“I would be concerned that more aggressive VEGF inhibition in the eye would have deleterious effects on the ciliary body.”

Elderly Aspirin Users More Likely To Develop Macular Degeneration

Regular aspirin use has been linked to a significantly increased risk of age-related macular degeneration (AMD), according to a recent study published inJAMA.

Macular degeneration is a condition which largely affects the elderly and results in a progressive loss of vision. It occurs when the retina becomes damaged, leading to a slow decline in retinal function. A recent study stated that age related macular degeneration is set to increase, with 20% of people above the age of 60 already presenting early signs of the condition.

Lutein and Zeaxanthin- Eye and Vision Benefits

Good nutrition is important to keep your eyes healthy and functioning their best throughout your lifetime. Two very important eye nutrients that may reduce your risk formacular degeneration and cataracts have names you may not be familiar with: lutein (LOO-teen) and zeaxanthin (zee-ah-ZAN-thin).

Lutein and zeaxanthin are compounds called xanthophylls (ZAN-thuh-fills), which are yellow pigments that occur naturally in many plants and vegetables. Xanthophylls belong to a class of organic compounds called carotenoids, which also includes orange and red plant pigments. Though lutein is considered a yellow pigment, in high concentrations it appears orange-red. In nature, lutein and zeaxanthin appear to absorb excess light energy to prevent damage to plants from too much sunlight, especially from high-energy light rays called blue light.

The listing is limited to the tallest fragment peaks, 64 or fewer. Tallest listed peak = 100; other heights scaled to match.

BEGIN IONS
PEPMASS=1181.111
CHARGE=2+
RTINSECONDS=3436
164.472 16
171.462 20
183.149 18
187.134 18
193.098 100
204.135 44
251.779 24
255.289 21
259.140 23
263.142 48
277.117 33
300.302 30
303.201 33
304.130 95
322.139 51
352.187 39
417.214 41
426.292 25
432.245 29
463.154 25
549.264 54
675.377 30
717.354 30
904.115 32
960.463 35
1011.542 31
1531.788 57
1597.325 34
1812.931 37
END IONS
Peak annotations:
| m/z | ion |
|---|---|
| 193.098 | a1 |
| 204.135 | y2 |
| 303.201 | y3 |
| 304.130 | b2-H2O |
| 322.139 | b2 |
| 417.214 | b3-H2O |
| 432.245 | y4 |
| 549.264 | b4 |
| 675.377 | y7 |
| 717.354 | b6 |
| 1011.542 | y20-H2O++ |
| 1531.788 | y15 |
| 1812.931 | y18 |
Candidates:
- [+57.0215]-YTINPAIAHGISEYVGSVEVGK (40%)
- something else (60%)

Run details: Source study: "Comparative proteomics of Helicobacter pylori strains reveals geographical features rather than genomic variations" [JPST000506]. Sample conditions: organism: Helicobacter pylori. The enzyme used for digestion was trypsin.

In addition to being found in many green leafy plants and colorful fruits and vegetables, lutein and zeaxanthin are found in high concentrations in themacula of the human eye, giving the macula its yellowish color. In fact, the macula also is called the “macula lutea” (from the Latin macula, meaning “spot,” and lutea, meaning “yellow”).

Recent research has discovered a third xanthophyll in the macula. Called meso-zeaxanthin, this carotenoid is not found in food sources and appears to be created in the retina from ingested lutein.

Lutein and zeaxanthin appear to have important antioxidant functions in the body. Along with other natural antioxidants, including vitamin Cbeta carotene and vitamin E, these xanthophylls guard the body from damaging effects of free radicals, which are unstable molecules that can destroy cells and play a role in many diseases.

In addition to important eye and vision benefits, lutein may help protect against atherosclerosis (buildup of fatty deposits in arteries), the disease that leads to most heart attacks.

It is believed that lutein, zeaxanthin and meso-zeaxanthin in the macula block blue light from reaching the underlying structures in the retina, thereby reducing the risk of light-induced oxidative damage that could lead to macular degeneration (AMD).

A number of studies have found that lutein and zeaxanthin either help prevent AMD or may slow progression of the disease.